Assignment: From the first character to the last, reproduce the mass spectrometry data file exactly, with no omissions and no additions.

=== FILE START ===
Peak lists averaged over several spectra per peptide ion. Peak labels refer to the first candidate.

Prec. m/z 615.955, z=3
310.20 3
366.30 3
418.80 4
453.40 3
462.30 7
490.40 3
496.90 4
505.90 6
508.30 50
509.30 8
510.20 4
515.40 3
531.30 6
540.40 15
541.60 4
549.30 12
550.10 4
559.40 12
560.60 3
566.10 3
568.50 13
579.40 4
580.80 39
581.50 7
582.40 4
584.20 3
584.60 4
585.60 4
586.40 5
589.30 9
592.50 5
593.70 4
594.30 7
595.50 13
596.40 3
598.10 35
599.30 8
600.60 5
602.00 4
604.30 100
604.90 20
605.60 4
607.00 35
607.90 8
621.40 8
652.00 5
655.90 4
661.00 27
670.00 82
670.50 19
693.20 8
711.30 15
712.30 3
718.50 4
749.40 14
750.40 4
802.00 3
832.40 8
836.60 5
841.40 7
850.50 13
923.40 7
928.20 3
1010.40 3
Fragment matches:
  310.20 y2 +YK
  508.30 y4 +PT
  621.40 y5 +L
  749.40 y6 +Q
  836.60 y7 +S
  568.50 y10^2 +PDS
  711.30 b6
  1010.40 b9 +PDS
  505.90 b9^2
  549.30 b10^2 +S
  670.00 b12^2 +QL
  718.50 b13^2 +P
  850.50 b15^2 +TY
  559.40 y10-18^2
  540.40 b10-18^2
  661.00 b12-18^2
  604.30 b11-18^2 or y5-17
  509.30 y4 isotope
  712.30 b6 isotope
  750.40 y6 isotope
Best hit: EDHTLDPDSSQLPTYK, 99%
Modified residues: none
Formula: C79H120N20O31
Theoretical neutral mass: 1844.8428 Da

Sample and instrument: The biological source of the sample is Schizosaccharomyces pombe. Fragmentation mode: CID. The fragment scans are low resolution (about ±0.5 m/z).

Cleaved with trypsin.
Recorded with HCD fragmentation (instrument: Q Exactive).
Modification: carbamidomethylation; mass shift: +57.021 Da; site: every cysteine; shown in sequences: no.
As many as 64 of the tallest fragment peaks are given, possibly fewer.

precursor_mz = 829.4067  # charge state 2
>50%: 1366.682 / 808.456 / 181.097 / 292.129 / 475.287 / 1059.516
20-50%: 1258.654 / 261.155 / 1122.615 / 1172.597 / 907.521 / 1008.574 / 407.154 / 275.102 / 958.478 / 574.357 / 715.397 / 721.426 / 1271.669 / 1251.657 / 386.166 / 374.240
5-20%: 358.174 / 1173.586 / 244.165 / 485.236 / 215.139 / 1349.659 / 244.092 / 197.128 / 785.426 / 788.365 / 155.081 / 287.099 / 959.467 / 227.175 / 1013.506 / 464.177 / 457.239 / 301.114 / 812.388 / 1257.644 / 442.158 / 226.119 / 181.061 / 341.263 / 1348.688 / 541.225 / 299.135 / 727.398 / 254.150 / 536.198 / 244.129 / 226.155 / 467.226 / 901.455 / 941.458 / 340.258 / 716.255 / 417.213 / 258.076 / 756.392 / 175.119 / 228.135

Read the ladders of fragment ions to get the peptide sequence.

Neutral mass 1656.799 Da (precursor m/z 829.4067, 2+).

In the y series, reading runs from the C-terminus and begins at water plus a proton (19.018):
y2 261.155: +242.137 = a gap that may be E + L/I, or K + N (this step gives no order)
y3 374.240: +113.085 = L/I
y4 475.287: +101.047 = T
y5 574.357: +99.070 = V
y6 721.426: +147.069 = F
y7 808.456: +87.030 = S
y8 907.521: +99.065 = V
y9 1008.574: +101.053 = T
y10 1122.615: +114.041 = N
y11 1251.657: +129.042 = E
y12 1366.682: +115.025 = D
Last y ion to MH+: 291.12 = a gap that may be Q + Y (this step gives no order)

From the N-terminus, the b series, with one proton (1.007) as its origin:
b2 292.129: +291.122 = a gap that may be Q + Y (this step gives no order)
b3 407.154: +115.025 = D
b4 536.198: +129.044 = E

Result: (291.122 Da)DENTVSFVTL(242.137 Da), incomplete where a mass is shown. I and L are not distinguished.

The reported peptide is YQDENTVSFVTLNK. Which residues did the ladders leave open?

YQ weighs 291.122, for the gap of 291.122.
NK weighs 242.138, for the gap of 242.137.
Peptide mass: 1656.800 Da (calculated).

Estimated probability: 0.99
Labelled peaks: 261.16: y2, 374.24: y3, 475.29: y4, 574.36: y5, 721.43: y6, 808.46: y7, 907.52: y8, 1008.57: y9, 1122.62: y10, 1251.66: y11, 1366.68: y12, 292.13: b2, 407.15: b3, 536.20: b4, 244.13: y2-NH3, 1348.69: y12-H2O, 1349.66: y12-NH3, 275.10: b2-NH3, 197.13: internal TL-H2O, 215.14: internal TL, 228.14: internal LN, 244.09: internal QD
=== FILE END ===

Peak lists averaged over several spectra per peptide ion. Peak labels refer to the first candidate.

Prec. m/z 615.955, z=3
310.20 3
366.30 3
418.80 4
453.40 3
462.30 7
490.40 3
496.90 4
505.90 6
508.30 50
509.30 8
510.20 4
515.40 3
531.30 6
540.40 15
541.60 4
549.30 12
550.10 4
559.40 12
560.60 3
566.10 3
568.50 13
579.40 4
580.80 39
581.50 7
582.40 4
584.20 3
584.60 4
585.60 4
586.40 5
589.30 9
592.50 5
593.70 4
594.30 7
595.50 13
596.40 3
598.10 35
599.30 8
600.60 5
602.00 4
604.30 100
604.90 20
605.60 4
607.00 35
607.90 8
621.40 8
652.00 5
655.90 4
661.00 27
670.00 82
670.50 19
693.20 8
711.30 15
712.30 3
718.50 4
749.40 14
750.40 4
802.00 3
832.40 8
836.60 5
841.40 7
850.50 13
923.40 7
928.20 3
1010.40 3
Fragment matches:
  310.20 y2 +YK
  508.30 y4 +PT
  621.40 y5 +L
  749.40 y6 +Q
  836.60 y7 +S
  568.50 y10^2 +PDS
  711.30 b6
  1010.40 b9 +PDS
  505.90 b9^2
  549.30 b10^2 +S
  670.00 b12^2 +QL
  718.50 b13^2 +P
  850.50 b15^2 +TY
  559.40 y10-18^2
  540.40 b10-18^2
  661.00 b12-18^2
  604.30 b11-18^2 or y5-17
  509.30 y4 isotope
  712.30 b6 isotope
  750.40 y6 isotope
Best hit: EDHTLDPDSSQLPTYK, 99%
Modified residues: none
Formula: C79H120N20O31
Theoretical neutral mass: 1844.8428 Da

Sample and instrument: The biological source of the sample is Schizosaccharomyces pombe. Fragmentation mode: CID. The fragment scans are low resolution (about ±0.5 m/z).

Cleaved with trypsin.
Recorded with HCD fragmentation (instrument: Q Exactive).
Modification: carbamidomethylation; mass shift: +57.021 Da; site: every cysteine; shown in sequences: no.
As many as 64 of the tallest fragment peaks are given, possibly fewer.

precursor_mz = 829.4067  # charge state 2
>50%: 1366.682 / 808.456 / 181.097 / 292.129 / 475.287 / 1059.516
20-50%: 1258.654 / 261.155 / 1122.615 / 1172.597 / 907.521 / 1008.574 / 407.154 / 275.102 / 958.478 / 574.357 / 715.397 / 721.426 / 1271.669 / 1251.657 / 386.166 / 374.240
5-20%: 358.174 / 1173.586 / 244.165 / 485.236 / 215.139 / 1349.659 / 244.092 / 197.128 / 785.426 / 788.365 / 155.081 / 287.099 / 959.467 / 227.175 / 1013.506 / 464.177 / 457.239 / 301.114 / 812.388 / 1257.644 / 442.158 / 226.119 / 181.061 / 341.263 / 1348.688 / 541.225 / 299.135 / 727.398 / 254.150 / 536.198 / 244.129 / 226.155 / 467.226 / 901.455 / 941.458 / 340.258 / 716.255 / 417.213 / 258.076 / 756.392 / 175.119 / 228.135

Read the ladders of fragment ions to get the peptide sequence.

Neutral mass 1656.799 Da (precursor m/z 829.4067, 2+).

In the y series, reading runs from the C-terminus and begins at water plus a proton (19.018):
y2 261.155: +242.137 = a gap that may be E + L/I, or K + N (this step gives no order)
y3 374.240: +113.085 = L/I
y4 475.287: +101.047 = T
y5 574.357: +99.070 = V
y6 721.426: +147.069 = F
y7 808.456: +87.030 = S
y8 907.521: +99.065 = V
y9 1008.574: +101.053 = T
y10 1122.615: +114.041 = N
y11 1251.657: +129.042 = E
y12 1366.682: +115.025 = D
Last y ion to MH+: 291.12 = a gap that may be Q + Y (this step gives no order)

From the N-terminus, the b series, with one proton (1.007) as its origin:
b2 292.129: +291.122 = a gap that may be Q + Y (this step gives no order)
b3 407.154: +115.025 = D
b4 536.198: +129.044 = E

Result: (291.122 Da)DENTVSFVTL(242.137 Da), incomplete where a mass is shown. I and L are not distinguished.

The reported peptide is YQDENTVSFVTLNK. Which residues did the ladders leave open?

YQ weighs 291.122, for the gap of 291.122.
NK weighs 242.138, for the gap of 242.137.
Peptide mass: 1656.800 Da (calculated).

Estimated probability: 0.99
Labelled peaks: 261.16: y2, 374.24: y3, 475.29: y4, 574.36: y5, 721.43: y6, 808.46: y7, 907.52: y8, 1008.57: y9, 1122.62: y10, 1251.66: y11, 1366.68: y12, 292.13: b2, 407.15: b3, 536.20: b4, 244.13: y2-NH3, 1348.69: y12-H2O, 1349.66: y12-NH3, 275.10: b2-NH3, 197.13: internal TL-H2O, 215.14: internal TL, 228.14: internal LN, 244.09: internal QD